Is Arizona v. United States a Mayor’s case?

A Supreme Court hearing has been scheduled Arizona v. Mayor March 1. The question before the Court is whether states may intervene to defend the maintenance of Title 42 policies that bar entry to certain noncitizens who enter the country through Canada or Mexico. The Biden administration sought to overturn the policy, and the District Court in DC ruled that the use of Title 42 to restrict entry into the country was illegal. Arizona v. Mayor stems from efforts by some states to defend the Title 42 order and challenge this decision. A separate challenge to the Biden administration’s decision to overturn the order is currently pending in the U.S. Court of Appeals for the Fifth Circuit.

Yesterday, the Biden administration submitted its own merits brief in Arizona v. Mayor, in which the attorney general suggests that the case will become moot before it is decided because the Biden administration has announced that the state of emergency related to COVID-19 will end in May. From the summary:

Since this Court issued certiorari, Congress has considered legislation that would immediately end the current public health emergency. In response, the government announced for the first time its intention to allow the state of emergency to expire on May 11, 2023. In the absence of other relevant events, the end of the public health emergency will (among other consequences) repeal the provisions of Title 42 and discuss this case. The government also recently announced its intention to adopt new Title 8 policies to address the border situation after Title 42 orders expire. . . .

The expected end of the public health emergency on May 11, and the resulting expiration of the Title 42 operational order, would render this case moot: Because the Title 42 order would ” ‘expire on its own terms,’ ” this lawsuit seeks only anticipatory relief no longer either[] ‘living case or controversy’.” Trump against international aid to refugees, 138 S. Ct. 353, 353 (2017) (citation omitted) (cit Burke v. Barnes, 479 US 361, 363 (1987)). In that case, the government will ask the appellate court to vacate the district court’s judgment and remand with instructions to dismiss the private respondent’s lawsuit as moot. See United States v. Munsingwear, 340 US 36, 39 (1950). And because consideration of the underlying case would also call into question plaintiffs’ attempt to intervene, it would also be appropriate for this court to resolve the intervening dispute by reversing the appellate court’s order denying intervention and remanding with instructions to dismiss plaintiffs’ motion as moot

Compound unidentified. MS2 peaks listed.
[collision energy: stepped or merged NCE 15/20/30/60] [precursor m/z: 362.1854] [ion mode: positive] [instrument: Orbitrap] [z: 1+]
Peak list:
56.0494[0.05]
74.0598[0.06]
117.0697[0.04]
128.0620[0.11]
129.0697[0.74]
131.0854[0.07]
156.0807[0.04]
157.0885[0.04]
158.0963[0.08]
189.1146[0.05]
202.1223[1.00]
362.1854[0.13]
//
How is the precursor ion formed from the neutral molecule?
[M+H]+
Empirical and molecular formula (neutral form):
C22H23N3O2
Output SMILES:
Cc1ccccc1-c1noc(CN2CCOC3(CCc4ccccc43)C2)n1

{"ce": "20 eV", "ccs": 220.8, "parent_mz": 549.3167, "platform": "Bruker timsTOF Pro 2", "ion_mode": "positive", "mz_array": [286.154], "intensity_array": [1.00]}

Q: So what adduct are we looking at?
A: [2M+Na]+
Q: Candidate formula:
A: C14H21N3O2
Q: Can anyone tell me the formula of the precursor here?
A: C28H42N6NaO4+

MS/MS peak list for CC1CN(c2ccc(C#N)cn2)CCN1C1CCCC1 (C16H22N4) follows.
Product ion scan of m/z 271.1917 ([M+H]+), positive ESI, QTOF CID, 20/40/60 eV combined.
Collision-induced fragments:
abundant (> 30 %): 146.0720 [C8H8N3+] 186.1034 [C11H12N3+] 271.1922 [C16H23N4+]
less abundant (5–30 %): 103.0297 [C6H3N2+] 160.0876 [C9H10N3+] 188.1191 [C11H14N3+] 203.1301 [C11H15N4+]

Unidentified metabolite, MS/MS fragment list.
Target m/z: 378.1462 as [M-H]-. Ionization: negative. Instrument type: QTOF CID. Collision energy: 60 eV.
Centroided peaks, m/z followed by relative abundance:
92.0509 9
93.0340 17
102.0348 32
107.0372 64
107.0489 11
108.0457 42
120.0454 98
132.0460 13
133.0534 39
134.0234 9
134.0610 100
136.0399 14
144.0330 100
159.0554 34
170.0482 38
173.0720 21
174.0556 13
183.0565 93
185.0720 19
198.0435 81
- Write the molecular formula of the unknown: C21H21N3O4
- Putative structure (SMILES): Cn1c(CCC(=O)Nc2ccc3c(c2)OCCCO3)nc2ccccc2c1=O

If the Court wants to further reduce its already reduced case list – perhaps to have more time to issue some more opinions – this would provide it with such an opportunity.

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